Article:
The company began in Cunin's living room, and in various University libraries. Cunin and Chaoui initially attempted to gain support with academics and professionals, but after some frustration with this approach, decided to go ahead and build the payload on their own. A major step in their success was when Cuberider was awarded accelerator funding by Telstra. This provided access to proper office space in which to further develop the payload, and ultimately led to the growth and success of the company.

There were many obstacles encountered in launching the payload to the ISS. The first was that Australia is not currently part of the ISS program. In order for the Cuberider payload to be accepted by the ISS, it needed to be signed off individually by all 16 member countries. This was assisted by Cuberider's American partners, DreamUp PBC and NanoRacks. Another obstacle was obtaining the required Overseas Launch Certificate (OLC) from the Australian Government. This process was described as 'extremely tedious' by Cunin, and prevented other organisations from obtaining an OLC. The Space Activities Act was later re-written, greatly simplifying the process, something that Cuberider played a pivotal role in.

After the OLC was obtained in May 2016, Cuberider focused on developing the online education platform that would be the key to schools' involvement in the program. In their first year (2016) Cuberider had 54 schools, and over 1000 students participate in the program.

The payload was initially intended to launch in December 2016 on a SpaceX rocket, but following a SpaceX explosion during launch tests in September 2016, Cuberider were forced to switch to a different rocket. On 9 December, 2016, the module was successfully launched to the ISS, on schedule, via Japanese HTV-6 rocket, docking 4 days later.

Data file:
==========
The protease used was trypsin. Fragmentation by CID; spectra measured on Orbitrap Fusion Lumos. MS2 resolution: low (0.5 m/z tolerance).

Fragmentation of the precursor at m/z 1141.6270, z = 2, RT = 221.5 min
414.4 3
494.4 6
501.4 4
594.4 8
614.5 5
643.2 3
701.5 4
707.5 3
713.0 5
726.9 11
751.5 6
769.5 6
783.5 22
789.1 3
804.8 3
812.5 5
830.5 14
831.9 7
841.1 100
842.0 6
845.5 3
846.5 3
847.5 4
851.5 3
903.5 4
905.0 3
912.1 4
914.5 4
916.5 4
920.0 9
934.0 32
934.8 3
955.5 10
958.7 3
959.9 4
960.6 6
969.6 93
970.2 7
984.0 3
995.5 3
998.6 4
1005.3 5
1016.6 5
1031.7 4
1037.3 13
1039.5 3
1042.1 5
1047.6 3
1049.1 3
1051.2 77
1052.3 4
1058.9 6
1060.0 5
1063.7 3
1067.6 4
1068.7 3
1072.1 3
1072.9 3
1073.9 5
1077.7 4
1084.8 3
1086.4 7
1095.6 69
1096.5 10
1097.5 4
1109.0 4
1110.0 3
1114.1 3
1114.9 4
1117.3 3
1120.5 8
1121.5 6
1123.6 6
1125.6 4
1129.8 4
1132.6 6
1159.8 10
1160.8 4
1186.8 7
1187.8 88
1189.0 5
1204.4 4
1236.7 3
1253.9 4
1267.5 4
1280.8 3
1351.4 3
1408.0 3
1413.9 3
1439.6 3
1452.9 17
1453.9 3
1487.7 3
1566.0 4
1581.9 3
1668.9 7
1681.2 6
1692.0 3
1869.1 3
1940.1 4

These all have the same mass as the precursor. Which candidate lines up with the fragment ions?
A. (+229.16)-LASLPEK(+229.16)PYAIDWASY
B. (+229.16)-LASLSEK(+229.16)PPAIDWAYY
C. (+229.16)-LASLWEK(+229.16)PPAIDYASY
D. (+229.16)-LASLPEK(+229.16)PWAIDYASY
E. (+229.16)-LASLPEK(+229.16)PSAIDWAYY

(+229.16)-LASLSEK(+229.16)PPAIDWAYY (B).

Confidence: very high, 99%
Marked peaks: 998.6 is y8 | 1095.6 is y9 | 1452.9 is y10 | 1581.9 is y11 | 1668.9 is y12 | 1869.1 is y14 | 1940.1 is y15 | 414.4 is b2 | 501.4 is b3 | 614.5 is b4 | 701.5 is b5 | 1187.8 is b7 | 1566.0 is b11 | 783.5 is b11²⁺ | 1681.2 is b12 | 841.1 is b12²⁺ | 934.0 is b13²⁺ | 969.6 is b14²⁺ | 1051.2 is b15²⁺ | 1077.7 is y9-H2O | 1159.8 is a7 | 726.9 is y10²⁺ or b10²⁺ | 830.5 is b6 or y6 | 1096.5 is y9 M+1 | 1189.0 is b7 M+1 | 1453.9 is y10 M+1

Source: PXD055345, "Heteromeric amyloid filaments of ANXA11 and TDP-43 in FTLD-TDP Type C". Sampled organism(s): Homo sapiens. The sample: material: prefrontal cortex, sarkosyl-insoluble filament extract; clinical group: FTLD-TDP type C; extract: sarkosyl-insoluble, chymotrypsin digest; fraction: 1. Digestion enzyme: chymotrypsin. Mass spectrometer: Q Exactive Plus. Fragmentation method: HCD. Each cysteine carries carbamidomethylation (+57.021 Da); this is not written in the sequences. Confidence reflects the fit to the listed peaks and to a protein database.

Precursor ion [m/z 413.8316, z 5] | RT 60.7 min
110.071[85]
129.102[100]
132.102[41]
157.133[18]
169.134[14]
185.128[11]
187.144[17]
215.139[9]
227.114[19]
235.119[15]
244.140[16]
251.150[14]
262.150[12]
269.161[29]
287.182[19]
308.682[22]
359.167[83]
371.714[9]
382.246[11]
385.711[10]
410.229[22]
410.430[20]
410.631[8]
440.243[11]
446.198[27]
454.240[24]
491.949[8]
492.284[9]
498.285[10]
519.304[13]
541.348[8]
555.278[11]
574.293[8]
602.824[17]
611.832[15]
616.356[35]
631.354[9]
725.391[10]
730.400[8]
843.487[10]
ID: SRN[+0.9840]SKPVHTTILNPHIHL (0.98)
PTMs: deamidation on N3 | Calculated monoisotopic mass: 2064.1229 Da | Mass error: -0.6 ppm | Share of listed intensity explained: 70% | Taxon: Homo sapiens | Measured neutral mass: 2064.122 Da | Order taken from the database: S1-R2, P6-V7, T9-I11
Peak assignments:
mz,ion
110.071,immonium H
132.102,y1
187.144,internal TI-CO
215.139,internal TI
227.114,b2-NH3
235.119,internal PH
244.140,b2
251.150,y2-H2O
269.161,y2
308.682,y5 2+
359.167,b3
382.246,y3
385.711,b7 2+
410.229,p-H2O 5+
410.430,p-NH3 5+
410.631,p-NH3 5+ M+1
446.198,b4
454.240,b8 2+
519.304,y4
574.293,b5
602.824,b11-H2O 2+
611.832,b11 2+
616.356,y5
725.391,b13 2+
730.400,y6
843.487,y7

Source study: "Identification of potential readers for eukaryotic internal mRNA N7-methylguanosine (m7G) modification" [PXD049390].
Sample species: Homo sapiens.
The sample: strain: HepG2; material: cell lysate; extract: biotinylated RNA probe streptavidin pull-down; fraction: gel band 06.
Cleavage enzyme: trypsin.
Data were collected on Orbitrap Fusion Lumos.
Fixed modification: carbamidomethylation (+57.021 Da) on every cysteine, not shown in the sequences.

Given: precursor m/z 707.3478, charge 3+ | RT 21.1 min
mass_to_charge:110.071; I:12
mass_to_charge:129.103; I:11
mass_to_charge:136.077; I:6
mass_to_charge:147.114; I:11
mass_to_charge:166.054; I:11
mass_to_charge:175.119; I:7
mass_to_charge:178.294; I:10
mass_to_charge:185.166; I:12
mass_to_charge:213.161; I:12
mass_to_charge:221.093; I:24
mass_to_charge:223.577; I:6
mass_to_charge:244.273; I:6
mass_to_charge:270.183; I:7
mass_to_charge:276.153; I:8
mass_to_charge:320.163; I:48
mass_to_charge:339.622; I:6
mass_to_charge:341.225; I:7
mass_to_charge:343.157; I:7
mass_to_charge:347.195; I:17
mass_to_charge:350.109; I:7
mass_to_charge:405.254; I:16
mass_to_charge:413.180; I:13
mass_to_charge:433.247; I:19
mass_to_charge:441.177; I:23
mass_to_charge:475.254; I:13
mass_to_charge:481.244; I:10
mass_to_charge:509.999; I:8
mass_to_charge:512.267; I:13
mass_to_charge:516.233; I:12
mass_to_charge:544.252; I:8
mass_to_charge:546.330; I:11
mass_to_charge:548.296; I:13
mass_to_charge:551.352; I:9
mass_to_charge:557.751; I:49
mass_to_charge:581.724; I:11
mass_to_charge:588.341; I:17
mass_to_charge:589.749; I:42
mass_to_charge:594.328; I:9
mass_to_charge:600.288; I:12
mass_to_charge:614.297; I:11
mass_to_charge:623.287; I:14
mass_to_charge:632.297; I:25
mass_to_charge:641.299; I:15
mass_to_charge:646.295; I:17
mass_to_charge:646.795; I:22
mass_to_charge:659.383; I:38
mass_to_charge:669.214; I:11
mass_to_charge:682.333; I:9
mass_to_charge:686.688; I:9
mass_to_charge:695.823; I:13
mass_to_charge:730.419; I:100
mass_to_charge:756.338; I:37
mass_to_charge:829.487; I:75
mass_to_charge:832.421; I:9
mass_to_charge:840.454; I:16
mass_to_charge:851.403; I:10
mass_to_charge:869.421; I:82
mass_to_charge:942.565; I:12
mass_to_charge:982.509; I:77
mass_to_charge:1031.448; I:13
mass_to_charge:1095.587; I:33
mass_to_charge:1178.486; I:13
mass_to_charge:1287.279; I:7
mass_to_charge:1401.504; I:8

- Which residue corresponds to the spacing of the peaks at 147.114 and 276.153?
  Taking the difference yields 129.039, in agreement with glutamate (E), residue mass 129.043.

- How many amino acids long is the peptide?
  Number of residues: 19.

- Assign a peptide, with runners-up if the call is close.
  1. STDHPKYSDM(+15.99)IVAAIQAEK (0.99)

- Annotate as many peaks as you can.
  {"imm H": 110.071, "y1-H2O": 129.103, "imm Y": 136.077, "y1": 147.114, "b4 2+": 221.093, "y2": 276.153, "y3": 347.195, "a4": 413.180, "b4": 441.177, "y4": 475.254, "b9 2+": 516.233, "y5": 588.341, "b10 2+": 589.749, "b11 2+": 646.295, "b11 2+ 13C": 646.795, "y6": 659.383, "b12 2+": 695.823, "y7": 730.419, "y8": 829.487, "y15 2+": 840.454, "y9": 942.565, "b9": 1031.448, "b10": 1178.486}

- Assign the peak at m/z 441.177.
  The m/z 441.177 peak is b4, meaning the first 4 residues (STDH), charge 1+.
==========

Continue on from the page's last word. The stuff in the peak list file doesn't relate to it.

The payload was installed on the ISS on 19 December, 2016. In total it spent approximately nine months aboard the space station, during which time about one month was spent collecting and transmitting data back to Earth for use by the students enrolled in the program. Following completion of the 2016 program, the module returned to Earth via the SpaceX rocket on 16 September 2017. It arrived back in Sydney on 24 October 2017, and was donated to the Museum in January 2018.

Source

Credit Line

Gift of Cuberider, 2018. Transportation costs of returning this object to Earth were paid with funds donated through the 2017 annual appeal.

Acquisition Date

15 January 2018

Cite this Object

Harvard

Cuberider payload, used on the International Space Station 2018, Museum of Applied Arts & Sciences, accessed 19 July 2018, <https://ma.as/548512>

Wikipedia

{{cite web |url=https://ma.as/548512 |title=Cuberider payload, used on the International Space Station |author=Museum of Applied Arts & Sciences |access-date=19 July 2018 |publisher=Museum of Applied Arts & Sciences, Australia}}
This object is currently on display at the Powerhouse Museum.